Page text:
The Celebrate Israel Festival on May 31 at Pier 94, slated to be the largest gathering to date of Israeli-Americans in New York.
A letter published in last week’s issue as well as several others slated for publication in the coming weeks, are critical of our editorial comment several weeks ago regarding Agudath Israel of America’s Avi Shafran’s penchant for addressing religious issues in non-Orthodox publications. Our comments were triggered by a particular Shafran piece in the March 21 issue of such a publication, The Jewish Week, entitled “What Da’at Torah Really Means,” in which Shafran addressed the seeming rejection by so-called Modern Orthodoxy of the notion of general deference in decision-making to Torah authorities. Shafran’s particular targets were YU’s President Rabbi Norman Lamm and Edah’s director, Rabbi Saul Berman. Although they differ in otherwise significant ways, virtually all of the letters justify Shafran’s efforts in the non-Orthodox press as efforts at “hasbarah” and “outreach.” We continue in our belief that Shafran’s labors are misdirected.
If Rabbi Shafran is interested in reaching the Modern Orthodox audience, it is seems hardly logical for him to offer his wares in publications with a non-Orthodox philosophy and constituency. If he is interested in making a universal statement, then the error in pursuing a non-Orthodox venue is even more manifest.
Where exactly is the precedent for the latter enterprise? When Torah leaders of sainted memory such as Rav Yosef Eliyahu Henkin, Rav Aharon Kotler, Rav Moshe Feinstein and Rav Yosef Dov HaLevi Soloveichik sought to air their views on profound halachic and
communal issues, they invariably sought out Orthodox publications. Indeed, Rav Soloveichik’s historic 1956 challenge to the Conservative movement was delivered in the Orthodox Daily, Der Tag, not the Forvertz.
Moreover, if his goal was to persuade the non-Orthodox Jewish Week readers as to the legitimacy of the notion of Da’as Torah, why in Heaven’s name would he attempt to do so in an article showcasing Orthodox division on the issue? Indeed, if, as our critics have suggested, Shafran’s efforts are focused on outreach to the non-Orthodox, we cannot imagine that a single non-Orthodox reader of The Jewish Week would somehow be drawn to Orthodoxy after reading the biting comments of those on both sides of the Orthodox divide – Shafran’s assault on Rabbis Lamm and Berman and Berman’s retaliatory remarks.
Surely the Orthodox Union’s Jewish Action, the Rabbinical Council of America’s Tradition, the Young Israel’s Viewpoint, and yes, even The Jewish Press, have sufficiently wide circulation and would be more suitable forums for reaching the desired audience. Are these so ideologically anathema to Agudah but The Jewish Week not?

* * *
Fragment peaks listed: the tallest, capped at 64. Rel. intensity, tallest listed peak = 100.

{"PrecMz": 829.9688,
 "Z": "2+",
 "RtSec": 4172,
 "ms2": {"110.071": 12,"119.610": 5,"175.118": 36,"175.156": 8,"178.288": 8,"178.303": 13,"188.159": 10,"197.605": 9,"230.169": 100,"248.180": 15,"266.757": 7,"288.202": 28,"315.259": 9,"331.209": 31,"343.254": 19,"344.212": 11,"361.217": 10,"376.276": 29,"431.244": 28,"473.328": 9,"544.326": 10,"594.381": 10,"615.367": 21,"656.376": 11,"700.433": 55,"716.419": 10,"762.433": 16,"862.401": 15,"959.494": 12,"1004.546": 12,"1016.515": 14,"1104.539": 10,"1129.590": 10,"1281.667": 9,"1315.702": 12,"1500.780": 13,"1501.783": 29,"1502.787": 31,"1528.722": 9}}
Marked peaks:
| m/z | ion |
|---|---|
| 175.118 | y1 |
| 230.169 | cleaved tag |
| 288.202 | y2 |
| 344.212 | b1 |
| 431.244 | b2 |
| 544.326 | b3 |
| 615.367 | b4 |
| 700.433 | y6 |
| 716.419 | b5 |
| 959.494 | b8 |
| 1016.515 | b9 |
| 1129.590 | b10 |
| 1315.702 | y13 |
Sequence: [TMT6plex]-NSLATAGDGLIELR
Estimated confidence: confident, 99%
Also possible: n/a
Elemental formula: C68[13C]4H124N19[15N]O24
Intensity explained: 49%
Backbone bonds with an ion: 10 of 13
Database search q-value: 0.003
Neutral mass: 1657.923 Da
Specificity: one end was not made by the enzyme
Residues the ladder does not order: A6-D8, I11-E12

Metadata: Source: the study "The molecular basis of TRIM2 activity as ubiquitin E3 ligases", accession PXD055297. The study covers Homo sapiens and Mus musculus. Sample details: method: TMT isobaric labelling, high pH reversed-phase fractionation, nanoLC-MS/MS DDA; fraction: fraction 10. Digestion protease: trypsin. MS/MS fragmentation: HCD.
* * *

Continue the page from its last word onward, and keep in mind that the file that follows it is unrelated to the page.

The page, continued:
We are also constrained to point out that the stadt and self-justification that may come from being identified in secular oriented publications – “Rabbi Avi Shafran is director of public affairs at Agudath Israel of America” – is fleeting at best.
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We take a whole person approach, giving our people assistance with whatever they need.
During my spiritual journey I discovered G-d spoke to man only once, to the Jewish people at Sinai
20 years after the great Ethiopian aliyah, we must treat them like everyone else; no better or worse
Many Black protesters compared Baltimore’s unrest to the Palestinian penchant of terrorism & rioting
She credited success to “mini” decisions-Small choices building on each other leading to big changes
Shavuot 1915, 200000 Jews were expelled; amongst the largest single expulsions since Roman times
Realizing there was no US military threat, Iran resumed, expanded & accelerated its nuclear program
“Enlightened Jews” who refuse to show chareidim the tolerance they insist we give to Arabs sicken me
Somewhat surprisingly, the Vatican’s unwelcome gesture was diametrically at odds with what President Obama signaled in an interview with the news outlet Al Arabiya.
The recent solid victory of Prime Minister Benjamin Netanyahu’s Likud Party produced something very different.
The reaction is so strong that nine times out of ten, parents engage in some form of coping mechanism before arriving at a level of acceptance of a special-needs diagnosis.
“…his neshamah reached out to us to have the zechus of Torah learning to take with him on his final journey.”
“Let’s get something straight so we don’t kid each other…[the Iranians] already have paved a path to a bomb’s worth of material,” said Mr. Biden. “Iran could get there now if they walked away in two to three months without a deal.”
The president is unwilling to cede any of what he considers his exclusive powers in the area of foreign policy and has struggled mightily to keep the Senate away from any role in the kind of deal to be negotiated.
A committed Religious Zionist, he was a sought-after adviser on Zionist affairs around the world.
More important, Mr. Obama is simply acceding to Iran’s position on the timing of the lifting of sanctions.
For our community, Mrs. Clinton’s foreign policy record will doubtless attract the most attention. And it is a most interesting one.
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